Sunday, 30 March 2008

First Alpaca Show of the Year

This weekend started off very early. Mike reminded me that the clocks need to be put forward which we did.

We spent some time on Friday preparing for the South West Alpaca Group Show at the Bristol Sales Centre.

I have a check list which we run through prior to shows - we clean the horse box (which we use for transporting our animals) pack the white coats which are compulsory when competing in any livestock show, make sure there is a halter and leading rein for each alpaca, take safety pins, string, knife, advertising leaflets and posters, hay and haynets, water containers, poop scoop etc:

We set the alarm for 3.45 a.m. as I wanted to make a 5 a.m. start! The alpacas have to be in their pens and ready for a vet check between 7.30 a.m. and 9.a.m. but you have to allow for loads of people unloading their animals and manoevering stock boxes everywhere, so it pays to arrive early so you can unload near a door and get your animals settled in to their pens in plenty of time. You have to fill up their water troughs, set up the hay nets, put straw down and generally attend to their well being before collecting your schedule, numbers to go round their necks and a list of the times estimated for the classes (which is usually vastly different to the actual times). As I was showing mainly inexperienced alpacas (plus I had fallen behind in my halter training) I was not sure how long it would take to load them into the horse box. As it happens it was fine.

The vet then checks the alpacas for any signs of ill health, parasites etc: and confirms their identity by checking the microchip. A steward accompanies him or her to verify that the alpaca is entered for the right class in terms of colour, age and sex.

I was surprised that I was one of the first to arrive, and soon found the reason was that we had put our clocks forward a day early. I spoke to Mike later to tell him and he excused himself because he thought Friday was Saturday!!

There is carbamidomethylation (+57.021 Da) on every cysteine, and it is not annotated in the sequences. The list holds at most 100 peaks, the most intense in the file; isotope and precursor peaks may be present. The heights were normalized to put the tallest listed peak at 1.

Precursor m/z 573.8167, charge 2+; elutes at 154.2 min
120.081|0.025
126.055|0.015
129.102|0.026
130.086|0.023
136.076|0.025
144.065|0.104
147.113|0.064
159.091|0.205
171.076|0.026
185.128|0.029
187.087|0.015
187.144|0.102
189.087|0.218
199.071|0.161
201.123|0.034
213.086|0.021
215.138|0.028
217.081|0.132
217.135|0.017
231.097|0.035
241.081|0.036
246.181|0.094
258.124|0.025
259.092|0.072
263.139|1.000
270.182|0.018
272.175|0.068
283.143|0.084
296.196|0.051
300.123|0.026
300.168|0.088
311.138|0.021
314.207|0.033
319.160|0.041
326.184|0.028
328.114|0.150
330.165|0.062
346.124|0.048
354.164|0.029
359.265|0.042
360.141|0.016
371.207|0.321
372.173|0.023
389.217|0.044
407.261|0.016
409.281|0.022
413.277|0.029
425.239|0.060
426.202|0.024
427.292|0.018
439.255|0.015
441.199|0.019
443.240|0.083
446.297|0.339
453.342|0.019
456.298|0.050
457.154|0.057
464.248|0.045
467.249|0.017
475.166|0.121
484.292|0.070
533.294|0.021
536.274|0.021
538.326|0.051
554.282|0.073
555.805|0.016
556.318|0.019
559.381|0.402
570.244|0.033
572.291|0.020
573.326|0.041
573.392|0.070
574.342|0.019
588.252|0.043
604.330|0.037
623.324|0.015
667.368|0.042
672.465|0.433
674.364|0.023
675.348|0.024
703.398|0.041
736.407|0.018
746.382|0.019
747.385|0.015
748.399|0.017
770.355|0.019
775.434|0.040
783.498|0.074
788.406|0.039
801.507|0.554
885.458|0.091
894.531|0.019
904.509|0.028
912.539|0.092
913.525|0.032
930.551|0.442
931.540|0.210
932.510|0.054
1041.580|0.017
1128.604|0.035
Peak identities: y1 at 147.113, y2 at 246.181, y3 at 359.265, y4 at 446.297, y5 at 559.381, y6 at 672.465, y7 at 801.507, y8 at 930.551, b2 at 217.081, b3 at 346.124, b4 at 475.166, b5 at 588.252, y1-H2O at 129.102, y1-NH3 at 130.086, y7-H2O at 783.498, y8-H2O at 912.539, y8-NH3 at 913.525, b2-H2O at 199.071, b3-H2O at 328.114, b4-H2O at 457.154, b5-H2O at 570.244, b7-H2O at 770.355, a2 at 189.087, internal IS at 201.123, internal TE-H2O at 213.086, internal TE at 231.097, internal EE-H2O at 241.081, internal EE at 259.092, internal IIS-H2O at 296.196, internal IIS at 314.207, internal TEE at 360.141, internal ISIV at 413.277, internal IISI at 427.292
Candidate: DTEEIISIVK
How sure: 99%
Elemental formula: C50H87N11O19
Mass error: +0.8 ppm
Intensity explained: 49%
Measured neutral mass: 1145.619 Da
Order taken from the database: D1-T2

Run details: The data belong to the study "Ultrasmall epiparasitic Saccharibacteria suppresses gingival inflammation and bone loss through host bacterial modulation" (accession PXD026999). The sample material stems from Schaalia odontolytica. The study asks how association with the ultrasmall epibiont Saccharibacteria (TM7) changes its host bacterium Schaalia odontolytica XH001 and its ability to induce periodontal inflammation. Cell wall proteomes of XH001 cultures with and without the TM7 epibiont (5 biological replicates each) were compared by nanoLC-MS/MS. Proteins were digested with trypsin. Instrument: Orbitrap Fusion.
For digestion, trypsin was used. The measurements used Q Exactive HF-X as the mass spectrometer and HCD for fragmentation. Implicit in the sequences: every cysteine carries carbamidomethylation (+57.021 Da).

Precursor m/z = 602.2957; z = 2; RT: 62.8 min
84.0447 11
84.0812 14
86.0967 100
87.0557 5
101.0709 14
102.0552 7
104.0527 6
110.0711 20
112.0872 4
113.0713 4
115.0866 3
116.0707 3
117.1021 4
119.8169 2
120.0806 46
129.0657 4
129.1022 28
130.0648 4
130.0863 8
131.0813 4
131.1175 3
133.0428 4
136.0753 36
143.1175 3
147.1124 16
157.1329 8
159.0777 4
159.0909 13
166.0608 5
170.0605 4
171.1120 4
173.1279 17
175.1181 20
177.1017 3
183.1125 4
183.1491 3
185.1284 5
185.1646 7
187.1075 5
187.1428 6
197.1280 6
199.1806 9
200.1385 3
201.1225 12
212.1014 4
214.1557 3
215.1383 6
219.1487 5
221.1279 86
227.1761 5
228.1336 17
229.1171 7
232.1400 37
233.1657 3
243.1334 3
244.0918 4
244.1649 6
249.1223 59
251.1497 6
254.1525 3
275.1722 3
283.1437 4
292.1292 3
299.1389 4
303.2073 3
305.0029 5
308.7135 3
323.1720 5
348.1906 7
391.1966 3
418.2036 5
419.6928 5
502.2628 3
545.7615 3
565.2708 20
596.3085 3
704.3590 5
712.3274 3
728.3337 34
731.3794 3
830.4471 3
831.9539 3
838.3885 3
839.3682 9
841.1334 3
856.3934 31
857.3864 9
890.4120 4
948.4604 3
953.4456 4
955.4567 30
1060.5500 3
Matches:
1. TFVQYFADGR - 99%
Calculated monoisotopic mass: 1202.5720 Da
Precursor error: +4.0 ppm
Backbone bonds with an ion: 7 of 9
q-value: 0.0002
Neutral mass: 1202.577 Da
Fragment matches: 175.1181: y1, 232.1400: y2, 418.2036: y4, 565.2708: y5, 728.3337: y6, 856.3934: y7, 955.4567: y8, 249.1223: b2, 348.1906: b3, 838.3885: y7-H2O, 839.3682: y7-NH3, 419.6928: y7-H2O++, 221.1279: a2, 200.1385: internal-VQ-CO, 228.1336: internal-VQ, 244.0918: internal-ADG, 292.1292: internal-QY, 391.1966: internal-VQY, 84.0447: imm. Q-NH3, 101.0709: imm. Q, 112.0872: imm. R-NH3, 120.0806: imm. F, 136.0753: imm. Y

The weather was apalling all day on Saturday but we had an enjoyable time despite that. I did not win anything with my alpacas until the last class of the day when Laurel's Don Alvara, a small black male was awarded a fourth place rosette in his class.

I now have a lovely group of alpaca people friends and although some people stayed the night at the venue in their vans or brought camper vans, I shared a room at a nearby Travelodge with Lynsey Skinner who breeds alpacas near Honiton. We have become good friends and when not showing, had a good time laughing, talking and sharing information.

The event was very sociable with a well used canteen which served hot food and drinks all day.

Today, Sunday, dawned and was lovely and bright and sunny. Lynsey had set her mobile phone alarm for 7 ensure we had plenty of time to get back to the venue and feed the alpacas, muck out and get to the canteen for breakfast before the morning rush. I thought it seemed quite dark for 7 a.m. even allowing for the clock change. Sure enough when we checked with the television we found that once again we were up an hour early. Lynsey' phone was self adjusting and she had also adjusted it manually!!!

We both had some older alpacas to show but were feeling a little deprived because all the rosettes seemed to be going to the big breeders who have a lot of animals in their herds and so obviously have more chance of producing prize winners.

We soon had smiles on our faces, however, when Lynsey's intermediate male won his class and my intermediate brown male, Laurel's Don Pedro also had a win.

We helped each other to load up and set of home with smiles on our faces. I sang along with the radio all the way home. Luckily noone else could hear!!

The alpaca crew were delighted to see grass and sunlight again, but equally delighted to gallop in to the barn when they heard the feed bin rattle at bedtime followed by the familiar call of "Paca paca pacas" meaning that feeding time has arrived. For more information about shows and alpacas in general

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